Tuesday, 8 November 2011

Right as Rain

Tell Me a Story - Book Review

Author - George Pelecanos
Right as Rain

Derek Strange is hired by Chris Wilson's mother to find out why her son, a black police officer, was killed by a white police officer, on a dark night in no man's land.

Derek guesses the answer is a case of mistaken identity, driven by the assumptions and preconceptions of innate racism. But what Derek finds is a hesitant affinity with the officer, who is desperate to proclaim himself "colour-blind." Dismissed from the force and convinced that there's more to his own story, the officer asks to join Derek in his investigation.

Right as Rain is a very masculine novel. It is chauvinist. It is ferocious and gritty in its depiction of drugs and drug use, and women take subservient roles to men. If you want great women characters go read someone like Penny Vincenzi. If you want a hard-hitting storyline then George Pelecanos might just be for you.

The conflict of Right as Rain is for truth, integrity and moral redemption, and the result is unquestionably a knockout.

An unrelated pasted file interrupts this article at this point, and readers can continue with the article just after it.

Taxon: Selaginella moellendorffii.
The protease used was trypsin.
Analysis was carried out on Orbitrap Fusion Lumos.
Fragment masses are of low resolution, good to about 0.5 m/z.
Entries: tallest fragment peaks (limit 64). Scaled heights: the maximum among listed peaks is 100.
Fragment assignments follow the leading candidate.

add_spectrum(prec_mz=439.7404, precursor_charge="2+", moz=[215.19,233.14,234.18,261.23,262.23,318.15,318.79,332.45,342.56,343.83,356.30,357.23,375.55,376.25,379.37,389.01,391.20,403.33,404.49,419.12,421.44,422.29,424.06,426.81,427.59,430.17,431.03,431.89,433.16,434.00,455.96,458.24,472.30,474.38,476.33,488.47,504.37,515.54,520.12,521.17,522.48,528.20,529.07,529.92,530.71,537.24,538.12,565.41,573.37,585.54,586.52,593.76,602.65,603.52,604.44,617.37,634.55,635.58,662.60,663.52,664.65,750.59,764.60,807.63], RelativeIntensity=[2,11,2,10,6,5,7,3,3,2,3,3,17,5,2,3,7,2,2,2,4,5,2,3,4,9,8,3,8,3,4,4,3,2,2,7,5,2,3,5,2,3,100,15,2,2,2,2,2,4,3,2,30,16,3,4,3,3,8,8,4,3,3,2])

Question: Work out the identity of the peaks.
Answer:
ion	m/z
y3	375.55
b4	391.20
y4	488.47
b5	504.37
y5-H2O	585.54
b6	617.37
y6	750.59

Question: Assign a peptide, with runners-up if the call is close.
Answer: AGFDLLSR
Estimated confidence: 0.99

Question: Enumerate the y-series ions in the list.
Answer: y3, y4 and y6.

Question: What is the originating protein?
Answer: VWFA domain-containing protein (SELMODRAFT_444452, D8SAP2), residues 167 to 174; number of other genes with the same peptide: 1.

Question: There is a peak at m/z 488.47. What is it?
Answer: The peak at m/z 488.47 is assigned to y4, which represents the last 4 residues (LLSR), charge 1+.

That Immortal Jukebox Sensation

Tell Me A Story - Book Review

Author - Gareth R. Roberts

That Immortal Jukebox Sensation
The novel centres on Richie Strafe, who in his mid-30s finds himself trapped in a career as a solicitor and is going nowhere, caught in a liaison that has lost meaning and deeply bitter about the pop star success of his one-time school band mate, Capaldi. Events combine to push Strafe back to his hometown, and he gets entangled up with a vicious killer - and plots a murder of his own.

The book is fast paced. The hapless Strafe is a curiously endearing character for all his insufferable tendencies. Cultural references
abound, to 1970s and 80s music, like Joy Division and the Undertones.

It’s a quick read, but an enjoyable one – good for a surge of nostalgia. I enjoyed it.